The complex issues that surround barefoot running
For experienced and dedicated runners the barefoot running debate has prompted a lot of discussion. These discussions center around the benefits and risks associated with this new technique.
My definition of bare foot running is: to run barefoot or in a device that provides no support, heel counter and has no shock absorption properties.
There are many shoes that sit between a barefoot running device and a traditional running shoe. These shoes range from Vibrams to Nike frees. Shoes in this range all vary in the effect they will have on your gait. Due to this and the large range of shoes that are currently on the market, I have chosen not to discuss individual shoes here.
In this article I have provided more information about what I believe are the key points to consider related to this issue. They include: foot strike patterns, shock attenuation, training and proprioceptive feed back and how these will effect energy expenditure, injuries and injury rates. In this article I hope to discuss many of these issues in more detail.
Foot strike pattern
The largest visual change between shod and bare foot running is most commonly seen in the way the foot hits the ground. Habitually and also seen clinically barefoot endurance runners often land with a fore- foot strike, sometimes with a mid-foot strike. In contrast shod runners most commonly land with a rear-foot strike. In a typical running shoe there is a 10-14mm heel lift as part of the standard make up, this lift encourages heel strike during gait. Much of the debate around bare-foot running is associated with a presumed increase in fore–foot loading. This difference in the way the foot contacts the ground, changes both the runner’s ability to absorb shock and the amount of energy they use when running.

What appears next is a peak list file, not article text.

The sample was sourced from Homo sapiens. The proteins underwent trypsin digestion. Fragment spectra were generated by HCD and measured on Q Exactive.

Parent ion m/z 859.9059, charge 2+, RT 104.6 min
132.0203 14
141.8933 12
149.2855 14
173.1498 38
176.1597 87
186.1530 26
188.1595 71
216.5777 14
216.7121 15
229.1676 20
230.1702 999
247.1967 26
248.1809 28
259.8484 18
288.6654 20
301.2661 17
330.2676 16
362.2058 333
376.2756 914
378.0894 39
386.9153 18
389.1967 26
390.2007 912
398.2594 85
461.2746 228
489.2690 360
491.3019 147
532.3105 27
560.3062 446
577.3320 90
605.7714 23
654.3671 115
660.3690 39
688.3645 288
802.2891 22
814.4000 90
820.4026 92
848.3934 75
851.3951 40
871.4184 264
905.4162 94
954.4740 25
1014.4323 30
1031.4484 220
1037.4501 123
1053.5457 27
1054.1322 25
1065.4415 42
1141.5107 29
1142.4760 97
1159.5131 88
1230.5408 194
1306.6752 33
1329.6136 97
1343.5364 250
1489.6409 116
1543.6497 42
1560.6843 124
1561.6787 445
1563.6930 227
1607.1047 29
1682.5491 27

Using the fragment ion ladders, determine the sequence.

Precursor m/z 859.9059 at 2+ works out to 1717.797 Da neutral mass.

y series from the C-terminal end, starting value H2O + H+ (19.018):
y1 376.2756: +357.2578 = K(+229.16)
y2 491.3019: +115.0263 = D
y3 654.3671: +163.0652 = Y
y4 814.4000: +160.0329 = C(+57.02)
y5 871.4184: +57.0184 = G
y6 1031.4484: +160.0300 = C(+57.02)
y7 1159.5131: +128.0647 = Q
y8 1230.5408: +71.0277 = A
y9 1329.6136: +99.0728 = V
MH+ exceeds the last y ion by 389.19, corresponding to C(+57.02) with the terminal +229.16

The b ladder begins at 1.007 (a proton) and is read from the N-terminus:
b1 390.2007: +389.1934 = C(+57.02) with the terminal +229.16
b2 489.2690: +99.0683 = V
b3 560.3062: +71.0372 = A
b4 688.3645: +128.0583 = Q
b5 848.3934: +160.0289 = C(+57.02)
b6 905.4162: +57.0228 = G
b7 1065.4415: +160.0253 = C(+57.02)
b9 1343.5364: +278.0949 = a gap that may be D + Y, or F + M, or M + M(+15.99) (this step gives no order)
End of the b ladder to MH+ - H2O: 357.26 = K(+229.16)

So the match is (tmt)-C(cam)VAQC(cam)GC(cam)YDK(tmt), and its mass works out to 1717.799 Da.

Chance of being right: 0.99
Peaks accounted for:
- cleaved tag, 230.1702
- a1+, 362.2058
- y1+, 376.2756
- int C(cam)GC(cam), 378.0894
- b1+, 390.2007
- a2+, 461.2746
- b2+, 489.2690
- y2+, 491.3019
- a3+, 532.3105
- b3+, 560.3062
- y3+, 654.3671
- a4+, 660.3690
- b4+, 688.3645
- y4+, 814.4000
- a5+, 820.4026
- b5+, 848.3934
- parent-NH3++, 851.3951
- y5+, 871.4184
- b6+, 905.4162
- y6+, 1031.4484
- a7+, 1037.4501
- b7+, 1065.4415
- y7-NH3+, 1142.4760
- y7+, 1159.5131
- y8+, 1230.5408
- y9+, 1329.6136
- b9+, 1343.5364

Kinematic analysis shows, no matter the surface, being shod or not, fore- foot strikers generate smaller collision forces than rear-foot strikers. Rear-foot strikers commonly have a high impact transient which can be seen as the spike on the image (image shows vertical ground reaction forces and foot kinematics for three foot strikes at 3.5 m/s in the same runner). When running with a fore- foot strike there is an increased amount of shock absorbed in your calf muscles. Conversely normal cross trainers have the ability to absorb large amounts of shock through the materials used in the heel of the shoe.
Oxygen cost and heart rate have been looked at in numerous studies, most showing that you use slightly less energy when running bare foot. There have been different explanations for this which include:
- The weight of the shoe is to blame for the increase in energy expenditure.
- When running shod you lose the elastic energy supplied by the depression of the arch.
One study by Divert et.al 2008 found, for every extra 100 grams you add per foot, it made the runner consume about 1% more oxygen. But if you look at equal-weight conditions, the shoes appear to provide an overall drop in energy consumption of 3-4%. The authors of this study conclude that running barefoot offers no metabolic advantage over running in lightweight, cushioned shoes.